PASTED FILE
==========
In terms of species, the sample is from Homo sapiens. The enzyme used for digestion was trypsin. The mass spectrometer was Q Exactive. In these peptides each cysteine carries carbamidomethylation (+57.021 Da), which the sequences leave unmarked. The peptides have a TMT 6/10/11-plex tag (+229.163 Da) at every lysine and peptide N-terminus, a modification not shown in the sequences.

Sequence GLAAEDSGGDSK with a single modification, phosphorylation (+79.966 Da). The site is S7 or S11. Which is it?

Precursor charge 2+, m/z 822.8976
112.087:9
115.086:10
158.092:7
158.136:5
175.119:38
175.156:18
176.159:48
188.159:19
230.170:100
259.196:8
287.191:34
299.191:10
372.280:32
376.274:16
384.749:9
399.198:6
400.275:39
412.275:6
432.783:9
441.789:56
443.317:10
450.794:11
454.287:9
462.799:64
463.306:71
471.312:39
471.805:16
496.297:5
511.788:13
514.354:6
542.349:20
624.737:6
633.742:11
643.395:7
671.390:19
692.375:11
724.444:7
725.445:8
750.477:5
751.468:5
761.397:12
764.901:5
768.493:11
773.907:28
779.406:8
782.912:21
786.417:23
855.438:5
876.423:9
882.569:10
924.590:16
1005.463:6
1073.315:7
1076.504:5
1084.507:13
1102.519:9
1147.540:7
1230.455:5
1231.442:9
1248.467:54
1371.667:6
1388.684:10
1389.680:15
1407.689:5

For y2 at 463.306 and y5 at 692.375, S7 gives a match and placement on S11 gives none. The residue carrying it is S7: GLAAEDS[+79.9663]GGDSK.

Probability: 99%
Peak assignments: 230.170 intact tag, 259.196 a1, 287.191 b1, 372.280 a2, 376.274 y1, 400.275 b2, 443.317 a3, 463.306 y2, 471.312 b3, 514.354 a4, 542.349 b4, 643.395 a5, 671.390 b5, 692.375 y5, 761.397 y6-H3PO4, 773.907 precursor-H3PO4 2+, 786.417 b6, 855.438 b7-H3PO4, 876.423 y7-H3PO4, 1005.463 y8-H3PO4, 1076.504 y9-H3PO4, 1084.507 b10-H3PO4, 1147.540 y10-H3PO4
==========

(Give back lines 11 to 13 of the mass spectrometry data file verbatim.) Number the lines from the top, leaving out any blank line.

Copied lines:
188.159:19
230.170:100
259.196:8